It's our 10th birthday, and to celebrate we'll be revisiting some of the key devices of the last decade. So please be kind, rewind.
Motorola had been slinging its "hellomoto" campaign for several years by the time the RAZR V3 hit the scene in 2004. It's likely that you'll remember the iconic design of this handset, either as your communicator of choice or with a faint twinge of envy at never having scored one yourself. This ultra-slim flip phone had a backlit keypad that screamed Tron and its magnesium and aluminum outer shell gave it a lightweight, yet solid build. Motorola made the right move by providing an array of colors to choose from -- not quite the rainbow of flavors that today's Moto X offers, but it was enough to satisfy those with funkier tastes. As its name implied, the RAZR V3 was the switchblade of cellphones and cut a strikingly sharp figure, especially when flipped open. A minor downside to the design was its width; at just over 2-inches it was an exception at the time, although still a few notches below what most of us are pocketing today.
The RAZR V3 was up against some serious competition from Nokia and Samsung, but Motorola was on to something and by July 2006, the handset had sold 50 million units. Not only was it becoming one of the most ubiquitous handsets around, but it had a good amount of staying power. According to the analysts at NPD, the RAZR V3 was the top-selling handset of 2008 in the US -- still trumping the competition almost four years after its release. Its recognizable success was so rampant that the RAZR name was resurrected in 2011 to enhance the credibility (and likely sales) for Motorola's Droid line. Although, with tough competition and the "samey" nature of smartphone designs, future iterations of RAZR-branded devices failed to deliver the impact of the "OG" model.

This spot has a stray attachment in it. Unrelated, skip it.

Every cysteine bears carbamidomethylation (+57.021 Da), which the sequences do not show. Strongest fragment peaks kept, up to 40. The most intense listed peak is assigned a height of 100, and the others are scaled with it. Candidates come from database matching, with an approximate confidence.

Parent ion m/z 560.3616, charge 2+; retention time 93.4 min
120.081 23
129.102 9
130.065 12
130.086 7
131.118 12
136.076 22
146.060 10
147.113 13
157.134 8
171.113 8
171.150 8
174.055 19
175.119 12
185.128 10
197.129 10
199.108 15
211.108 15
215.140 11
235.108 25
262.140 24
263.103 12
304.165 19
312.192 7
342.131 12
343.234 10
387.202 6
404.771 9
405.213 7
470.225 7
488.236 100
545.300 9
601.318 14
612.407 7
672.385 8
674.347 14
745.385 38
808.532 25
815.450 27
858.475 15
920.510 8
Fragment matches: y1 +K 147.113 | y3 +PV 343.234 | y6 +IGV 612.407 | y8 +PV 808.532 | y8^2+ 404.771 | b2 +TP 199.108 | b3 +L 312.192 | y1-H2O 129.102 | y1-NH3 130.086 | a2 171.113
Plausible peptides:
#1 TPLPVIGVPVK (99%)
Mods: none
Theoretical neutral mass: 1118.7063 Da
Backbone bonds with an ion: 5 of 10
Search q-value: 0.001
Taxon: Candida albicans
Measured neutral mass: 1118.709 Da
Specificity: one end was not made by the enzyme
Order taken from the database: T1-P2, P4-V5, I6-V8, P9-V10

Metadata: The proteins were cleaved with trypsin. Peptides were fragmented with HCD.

Did you own the RAZR V3? Add it to your Engadget profile and join the discussion to reminisce or share photos of your device with other like-minded gadget fans.